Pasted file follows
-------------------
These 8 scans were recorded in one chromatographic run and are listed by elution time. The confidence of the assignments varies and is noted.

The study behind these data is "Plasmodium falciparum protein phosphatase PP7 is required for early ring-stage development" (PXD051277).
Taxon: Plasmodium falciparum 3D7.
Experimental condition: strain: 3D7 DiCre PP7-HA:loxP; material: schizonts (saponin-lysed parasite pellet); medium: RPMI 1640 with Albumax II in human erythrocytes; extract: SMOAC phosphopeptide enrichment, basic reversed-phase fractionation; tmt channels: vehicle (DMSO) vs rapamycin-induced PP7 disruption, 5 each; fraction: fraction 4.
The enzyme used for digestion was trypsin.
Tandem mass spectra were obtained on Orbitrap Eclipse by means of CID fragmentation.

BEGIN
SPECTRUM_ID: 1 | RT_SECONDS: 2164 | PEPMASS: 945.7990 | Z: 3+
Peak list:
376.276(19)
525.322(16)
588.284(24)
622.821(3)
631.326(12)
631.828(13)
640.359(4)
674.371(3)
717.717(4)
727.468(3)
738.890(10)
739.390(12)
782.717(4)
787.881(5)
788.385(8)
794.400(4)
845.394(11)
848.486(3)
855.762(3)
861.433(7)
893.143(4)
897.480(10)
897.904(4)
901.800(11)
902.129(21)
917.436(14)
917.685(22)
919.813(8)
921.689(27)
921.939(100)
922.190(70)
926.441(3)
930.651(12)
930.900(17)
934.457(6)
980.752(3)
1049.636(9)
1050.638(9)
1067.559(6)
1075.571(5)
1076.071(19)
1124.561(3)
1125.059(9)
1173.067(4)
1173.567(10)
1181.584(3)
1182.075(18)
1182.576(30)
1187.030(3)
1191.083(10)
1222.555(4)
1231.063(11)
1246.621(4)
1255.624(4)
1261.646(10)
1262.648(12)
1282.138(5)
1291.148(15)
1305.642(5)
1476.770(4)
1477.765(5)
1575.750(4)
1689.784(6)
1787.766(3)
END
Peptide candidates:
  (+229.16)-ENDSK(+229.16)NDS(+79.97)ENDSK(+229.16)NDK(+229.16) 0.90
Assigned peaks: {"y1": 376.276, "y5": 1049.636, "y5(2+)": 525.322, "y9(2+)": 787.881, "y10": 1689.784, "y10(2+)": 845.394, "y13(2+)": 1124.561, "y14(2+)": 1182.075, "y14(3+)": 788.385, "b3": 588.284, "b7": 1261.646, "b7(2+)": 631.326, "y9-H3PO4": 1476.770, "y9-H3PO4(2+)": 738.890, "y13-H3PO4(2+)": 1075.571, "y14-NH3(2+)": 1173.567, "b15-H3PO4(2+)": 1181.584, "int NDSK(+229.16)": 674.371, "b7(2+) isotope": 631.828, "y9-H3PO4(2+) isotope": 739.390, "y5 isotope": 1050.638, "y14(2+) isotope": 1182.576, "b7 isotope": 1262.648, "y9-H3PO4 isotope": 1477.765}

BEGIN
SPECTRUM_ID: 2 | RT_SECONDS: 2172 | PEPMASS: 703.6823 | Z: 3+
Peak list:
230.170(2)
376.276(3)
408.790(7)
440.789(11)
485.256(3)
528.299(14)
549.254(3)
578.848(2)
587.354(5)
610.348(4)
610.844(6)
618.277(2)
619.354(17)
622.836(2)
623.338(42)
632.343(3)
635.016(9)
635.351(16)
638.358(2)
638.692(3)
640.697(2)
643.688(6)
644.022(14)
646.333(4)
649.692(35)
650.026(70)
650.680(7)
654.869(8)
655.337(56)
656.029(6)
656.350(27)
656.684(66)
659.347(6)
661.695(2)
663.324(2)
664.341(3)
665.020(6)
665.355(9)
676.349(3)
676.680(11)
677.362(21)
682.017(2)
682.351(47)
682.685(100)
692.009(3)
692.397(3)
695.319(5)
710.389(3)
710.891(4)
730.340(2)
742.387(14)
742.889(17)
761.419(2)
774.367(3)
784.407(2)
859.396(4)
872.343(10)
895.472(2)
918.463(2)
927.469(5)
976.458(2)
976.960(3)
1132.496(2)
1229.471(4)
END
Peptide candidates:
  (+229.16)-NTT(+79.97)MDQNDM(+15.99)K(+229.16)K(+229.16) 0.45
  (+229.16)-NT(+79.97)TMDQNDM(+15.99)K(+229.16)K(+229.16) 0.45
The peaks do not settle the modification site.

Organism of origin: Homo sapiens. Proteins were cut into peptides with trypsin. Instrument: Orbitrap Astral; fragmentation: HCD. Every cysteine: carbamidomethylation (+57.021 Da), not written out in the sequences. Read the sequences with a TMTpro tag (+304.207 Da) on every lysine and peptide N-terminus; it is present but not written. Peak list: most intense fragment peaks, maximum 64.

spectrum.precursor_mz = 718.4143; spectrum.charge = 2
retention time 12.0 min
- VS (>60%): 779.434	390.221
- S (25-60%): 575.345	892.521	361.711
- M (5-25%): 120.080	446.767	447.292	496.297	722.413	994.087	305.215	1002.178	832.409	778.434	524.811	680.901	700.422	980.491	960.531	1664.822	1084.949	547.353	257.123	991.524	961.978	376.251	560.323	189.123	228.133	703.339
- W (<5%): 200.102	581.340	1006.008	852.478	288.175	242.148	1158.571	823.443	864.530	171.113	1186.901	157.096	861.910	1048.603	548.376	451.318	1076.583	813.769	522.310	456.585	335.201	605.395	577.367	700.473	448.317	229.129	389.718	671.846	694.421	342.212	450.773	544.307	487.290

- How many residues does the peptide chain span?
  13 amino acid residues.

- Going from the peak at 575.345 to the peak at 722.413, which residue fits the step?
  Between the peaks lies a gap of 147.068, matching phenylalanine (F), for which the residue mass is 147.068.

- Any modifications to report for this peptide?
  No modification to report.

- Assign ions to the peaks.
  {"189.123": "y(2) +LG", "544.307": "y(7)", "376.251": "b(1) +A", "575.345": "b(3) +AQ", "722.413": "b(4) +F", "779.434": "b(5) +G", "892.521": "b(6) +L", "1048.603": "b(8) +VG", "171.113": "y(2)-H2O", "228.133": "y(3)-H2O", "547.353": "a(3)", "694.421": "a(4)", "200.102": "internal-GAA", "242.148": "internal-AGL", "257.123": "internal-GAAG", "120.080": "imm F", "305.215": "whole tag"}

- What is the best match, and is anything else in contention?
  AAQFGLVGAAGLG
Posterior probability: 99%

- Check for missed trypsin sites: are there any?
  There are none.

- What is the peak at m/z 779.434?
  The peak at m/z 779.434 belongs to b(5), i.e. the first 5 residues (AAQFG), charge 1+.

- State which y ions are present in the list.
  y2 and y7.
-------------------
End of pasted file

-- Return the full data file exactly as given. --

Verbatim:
These 8 scans were recorded in one chromatographic run and are listed by elution time. The confidence of the assignments varies and is noted.

The study behind these data is "Plasmodium falciparum protein phosphatase PP7 is required for early ring-stage development" (PXD051277).
Taxon: Plasmodium falciparum 3D7.
Experimental condition: strain: 3D7 DiCre PP7-HA:loxP; material: schizonts (saponin-lysed parasite pellet); medium: RPMI 1640 with Albumax II in human erythrocytes; extract: SMOAC phosphopeptide enrichment, basic reversed-phase fractionation; tmt channels: vehicle (DMSO) vs rapamycin-induced PP7 disruption, 5 each; fraction: fraction 4.
The enzyme used for digestion was trypsin.
Tandem mass spectra were obtained on Orbitrap Eclipse by means of CID fragmentation.

BEGIN
SPECTRUM_ID: 1 | RT_SECONDS: 2164 | PEPMASS: 945.7990 | Z: 3+
Peak list:
376.276(19)
525.322(16)
588.284(24)
622.821(3)
631.326(12)
631.828(13)
640.359(4)
674.371(3)
717.717(4)
727.468(3)
738.890(10)
739.390(12)
782.717(4)
787.881(5)
788.385(8)
794.400(4)
845.394(11)
848.486(3)
855.762(3)
861.433(7)
893.143(4)
897.480(10)
897.904(4)
901.800(11)
902.129(21)
917.436(14)
917.685(22)
919.813(8)
921.689(27)
921.939(100)
922.190(70)
926.441(3)
930.651(12)
930.900(17)
934.457(6)
980.752(3)
1049.636(9)
1050.638(9)
1067.559(6)
1075.571(5)
1076.071(19)
1124.561(3)
1125.059(9)
1173.067(4)
1173.567(10)
1181.584(3)
1182.075(18)
1182.576(30)
1187.030(3)
1191.083(10)
1222.555(4)
1231.063(11)
1246.621(4)
1255.624(4)
1261.646(10)
1262.648(12)
1282.138(5)
1291.148(15)
1305.642(5)
1476.770(4)
1477.765(5)
1575.750(4)
1689.784(6)
1787.766(3)
END
Peptide candidates:
  (+229.16)-ENDSK(+229.16)NDS(+79.97)ENDSK(+229.16)NDK(+229.16) 0.90
Assigned peaks: {"y1": 376.276, "y5": 1049.636, "y5(2+)": 525.322, "y9(2+)": 787.881, "y10": 1689.784, "y10(2+)": 845.394, "y13(2+)": 1124.561, "y14(2+)": 1182.075, "y14(3+)": 788.385, "b3": 588.284, "b7": 1261.646, "b7(2+)": 631.326, "y9-H3PO4": 1476.770, "y9-H3PO4(2+)": 738.890, "y13-H3PO4(2+)": 1075.571, "y14-NH3(2+)": 1173.567, "b15-H3PO4(2+)": 1181.584, "int NDSK(+229.16)": 674.371, "b7(2+) isotope": 631.828, "y9-H3PO4(2+) isotope": 739.390, "y5 isotope": 1050.638, "y14(2+) isotope": 1182.576, "b7 isotope": 1262.648, "y9-H3PO4 isotope": 1477.765}

BEGIN
SPECTRUM_ID: 2 | RT_SECONDS: 2172 | PEPMASS: 703.6823 | Z: 3+
Peak list:
230.170(2)
376.276(3)
408.790(7)
440.789(11)
485.256(3)
528.299(14)
549.254(3)
578.848(2)
587.354(5)
610.348(4)
610.844(6)
618.277(2)
619.354(17)
622.836(2)
623.338(42)
632.343(3)
635.016(9)
635.351(16)
638.358(2)
638.692(3)
640.697(2)
643.688(6)
644.022(14)
646.333(4)
649.692(35)
650.026(70)
650.680(7)
654.869(8)
655.337(56)
656.029(6)
656.350(27)
656.684(66)
659.347(6)
661.695(2)
663.324(2)
664.341(3)
665.020(6)
665.355(9)
676.349(3)
676.680(11)
677.362(21)
682.017(2)
682.351(47)
682.685(100)
692.009(3)
692.397(3)
695.319(5)
710.389(3)
710.891(4)
730.340(2)
742.387(14)
742.889(17)
761.419(2)
774.367(3)
784.407(2)
859.396(4)
872.343(10)
895.472(2)
918.463(2)
927.469(5)
976.458(2)
976.960(3)
1132.496(2)
1229.471(4)
END
Peptide candidates:
  (+229.16)-NTT(+79.97)MDQNDM(+15.99)K(+229.16)K(+229.16) 0.45
  (+229.16)-NT(+79.97)TMDQNDM(+15.99)K(+229.16)K(+229.16) 0.45
The peaks do not settle the modification site.

Organism of origin: Homo sapiens. Proteins were cut into peptides with trypsin. Instrument: Orbitrap Astral; fragmentation: HCD. Every cysteine: carbamidomethylation (+57.021 Da), not written out in the sequences. Read the sequences with a TMTpro tag (+304.207 Da) on every lysine and peptide N-terminus; it is present but not written. Peak list: most intense fragment peaks, maximum 64.

spectrum.precursor_mz = 718.4143; spectrum.charge = 2
retention time 12.0 min
- VS (>60%): 779.434	390.221
- S (25-60%): 575.345	892.521	361.711
- M (5-25%): 120.080	446.767	447.292	496.297	722.413	994.087	305.215	1002.178	832.409	778.434	524.811	680.901	700.422	980.491	960.531	1664.822	1084.949	547.353	257.123	991.524	961.978	376.251	560.323	189.123	228.133	703.339
- W (<5%): 200.102	581.340	1006.008	852.478	288.175	242.148	1158.571	823.443	864.530	171.113	1186.901	157.096	861.910	1048.603	548.376	451.318	1076.583	813.769	522.310	456.585	335.201	605.395	577.367	700.473	448.317	229.129	389.718	671.846	694.421	342.212	450.773	544.307	487.290

- How many residues does the peptide chain span?
  13 amino acid residues.

- Going from the peak at 575.345 to the peak at 722.413, which residue fits the step?
  Between the peaks lies a gap of 147.068, matching phenylalanine (F), for which the residue mass is 147.068.

- Any modifications to report for this peptide?
  No modification to report.

- Assign ions to the peaks.
  {"189.123": "y(2) +LG", "544.307": "y(7)", "376.251": "b(1) +A", "575.345": "b(3) +AQ", "722.413": "b(4) +F", "779.434": "b(5) +G", "892.521": "b(6) +L", "1048.603": "b(8) +VG", "171.113": "y(2)-H2O", "228.133": "y(3)-H2O", "547.353": "a(3)", "694.421": "a(4)", "200.102": "internal-GAA", "242.148": "internal-AGL", "257.123": "internal-GAAG", "120.080": "imm F", "305.215": "whole tag"}

- What is the best match, and is anything else in contention?
  AAQFGLVGAAGLG
Posterior probability: 99%

- Check for missed trypsin sites: are there any?
  There are none.

- What is the peak at m/z 779.434?
  The peak at m/z 779.434 belongs to b(5), i.e. the first 5 residues (AAQFG), charge 1+.

- State which y ions are present in the list.
  y2 and y7.